In 1908, he married Clementine Hozier, and together they would go on to raise five children, Diana, Randolph, Sarah, Marigold, and Mary. That year, 1908, the couple purchased their home, which they called Chartwell. This settlement became the center of their world for the subsequent four decades. Winston’s home office was where he conducted government business and was his sanctuary, where he enjoyed painting in the garden.

By the onset of the first world war, Churchill had foreseen a conflict with Germany. Having spent a few years leading the Admiralty, he had strengthened the British navy in preparation for war. As the fighting began, Winston resigned his post, reenlisted in the army, and held several positions, including the Minister of Munitions. Here he led the research and development efforts for the tank, a weapon that proved vital to deciding the outcome of the war. 

World War II

Unlike his predecessor, Neville Chamberlain, Churchill had viewed Hitler and the Nazi’s ascent to power as a looming threat. In response to England joining the Munich Agreement with Hitler in 1938, Churchill described the move as “a total and unmitigated defeat.” It took only a year for Britain to be dragged into a war against Germany.

After the war began, Chamberlain did not last long as the Premiere. Churchill, however, was now among one of the most powerful men in government. With his many years of military and government experience, few were as well-positioned to lead Britain during the war. He became Prime Minister by forming an all-party government in 1940 and immediately pursued an aggressive campaign against the Nazis. As the Battle for Britain raged, the world witnessed some of Churchill’s finest moments as a leader, inspiring his countryfolk with stirring speeches over the radio.

Over the next four years, the Prime Minister was essential in leading the Allies to victory against the Nazi regime. He refused to negotiate or surrender despite the long, dark hours, knowing the stakes were too high for his country. It was the most significant conflict the world had known. Yet, his bravery, charisma, and military genius were unprecedented and made him precisely the right man for what was, in the moment, the world’s most formidable job.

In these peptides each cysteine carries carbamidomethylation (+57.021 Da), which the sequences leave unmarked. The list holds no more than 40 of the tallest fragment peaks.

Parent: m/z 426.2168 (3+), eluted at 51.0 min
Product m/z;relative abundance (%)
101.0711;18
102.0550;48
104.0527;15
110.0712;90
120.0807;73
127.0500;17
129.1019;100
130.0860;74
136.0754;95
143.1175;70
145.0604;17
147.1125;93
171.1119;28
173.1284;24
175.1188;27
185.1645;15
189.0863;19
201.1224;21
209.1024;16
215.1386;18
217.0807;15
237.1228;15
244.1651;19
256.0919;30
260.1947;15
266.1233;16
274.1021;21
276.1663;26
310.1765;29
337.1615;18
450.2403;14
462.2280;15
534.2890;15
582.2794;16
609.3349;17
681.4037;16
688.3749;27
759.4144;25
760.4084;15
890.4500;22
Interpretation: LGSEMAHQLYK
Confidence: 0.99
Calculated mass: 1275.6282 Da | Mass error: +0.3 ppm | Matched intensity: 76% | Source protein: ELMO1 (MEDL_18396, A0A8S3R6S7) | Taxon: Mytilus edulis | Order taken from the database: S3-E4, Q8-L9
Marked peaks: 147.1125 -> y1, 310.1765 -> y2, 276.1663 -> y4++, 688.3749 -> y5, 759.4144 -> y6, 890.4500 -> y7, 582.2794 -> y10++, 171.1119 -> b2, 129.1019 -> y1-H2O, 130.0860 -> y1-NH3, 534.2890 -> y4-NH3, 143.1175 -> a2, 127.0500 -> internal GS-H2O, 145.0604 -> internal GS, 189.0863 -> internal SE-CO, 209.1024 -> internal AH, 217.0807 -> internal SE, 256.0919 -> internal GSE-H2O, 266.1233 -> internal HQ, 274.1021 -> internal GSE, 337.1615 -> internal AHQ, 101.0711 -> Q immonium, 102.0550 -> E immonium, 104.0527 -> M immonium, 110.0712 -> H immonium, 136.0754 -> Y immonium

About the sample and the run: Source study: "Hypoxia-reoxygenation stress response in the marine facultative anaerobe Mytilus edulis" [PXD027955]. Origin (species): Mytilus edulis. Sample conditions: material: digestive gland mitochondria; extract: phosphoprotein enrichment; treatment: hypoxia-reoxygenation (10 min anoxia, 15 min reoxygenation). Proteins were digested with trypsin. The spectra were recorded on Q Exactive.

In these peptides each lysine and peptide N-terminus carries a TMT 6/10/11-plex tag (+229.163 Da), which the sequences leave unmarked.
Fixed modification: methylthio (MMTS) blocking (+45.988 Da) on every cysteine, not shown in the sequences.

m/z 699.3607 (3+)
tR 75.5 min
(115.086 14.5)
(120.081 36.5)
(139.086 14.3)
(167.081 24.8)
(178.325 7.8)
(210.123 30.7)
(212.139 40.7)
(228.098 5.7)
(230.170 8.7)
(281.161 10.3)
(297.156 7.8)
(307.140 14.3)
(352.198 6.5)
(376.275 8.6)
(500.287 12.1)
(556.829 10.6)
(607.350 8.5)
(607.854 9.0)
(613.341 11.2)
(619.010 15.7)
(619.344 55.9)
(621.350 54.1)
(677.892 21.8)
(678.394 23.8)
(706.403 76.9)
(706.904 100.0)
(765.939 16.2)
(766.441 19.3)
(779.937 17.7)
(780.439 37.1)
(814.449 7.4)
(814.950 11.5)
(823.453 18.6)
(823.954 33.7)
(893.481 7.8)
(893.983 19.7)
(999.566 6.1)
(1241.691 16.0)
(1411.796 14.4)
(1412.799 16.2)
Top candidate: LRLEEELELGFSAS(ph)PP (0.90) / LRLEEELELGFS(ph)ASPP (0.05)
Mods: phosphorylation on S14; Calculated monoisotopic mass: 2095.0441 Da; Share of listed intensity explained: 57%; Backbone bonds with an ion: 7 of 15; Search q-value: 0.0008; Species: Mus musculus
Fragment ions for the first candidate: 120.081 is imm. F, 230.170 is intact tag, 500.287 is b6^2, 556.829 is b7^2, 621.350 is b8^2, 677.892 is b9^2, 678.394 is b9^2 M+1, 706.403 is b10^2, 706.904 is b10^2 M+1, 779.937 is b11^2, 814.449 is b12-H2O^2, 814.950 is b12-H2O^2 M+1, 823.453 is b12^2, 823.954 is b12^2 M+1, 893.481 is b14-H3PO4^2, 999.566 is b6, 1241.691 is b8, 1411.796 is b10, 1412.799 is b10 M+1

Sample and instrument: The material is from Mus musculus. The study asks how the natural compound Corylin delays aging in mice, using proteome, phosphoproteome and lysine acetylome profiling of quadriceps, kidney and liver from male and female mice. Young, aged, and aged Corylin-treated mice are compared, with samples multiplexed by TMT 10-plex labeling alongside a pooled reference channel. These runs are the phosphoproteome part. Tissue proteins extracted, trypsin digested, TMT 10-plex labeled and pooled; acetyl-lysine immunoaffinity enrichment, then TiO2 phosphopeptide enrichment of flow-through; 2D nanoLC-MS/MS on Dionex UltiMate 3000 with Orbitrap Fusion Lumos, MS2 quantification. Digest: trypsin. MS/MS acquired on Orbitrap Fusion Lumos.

Alt-Text: A photograph of Winston Churchill sitting with Franklin D. Roosevelt at the Yalta Conference
Churchill with President Franklin Roosevelt at the Yalta Conference in 1945

The British Bulldog

Several years after the war, Winston was again elected Prime Minister in 1951. Now in his late seventies, his health began to fail, and he retired in 1955, living out his final years at home and dying in 1965. Queen Elizabeth decreed him a State Funeral at St. Paul’s Cathedral in honor of his innumerable accomplishments.

Indeed, it is staggering to consider his many struggles, achievements, and triumphs. That one man could achieve so much and strive to live a life of integrity is exceptional. He earned a Nobel Peace Prize and 37 orders, decorations, medals, and countless honors. He and Clementine remained married for 57 years, leading an extraordinary life alongside his many public accomplishments. 

Sir Winston Churchill was a true hero, and any Mason striving to live a life of integrity need only look to him as an example. His place in history is forever cemented, and we are humbled and grateful that we may call this great man Brother. 

Want to learn about other influential Freemasons? Read our blogs on Mark Twain,  Buzz Aldrin, and Irving Berlin!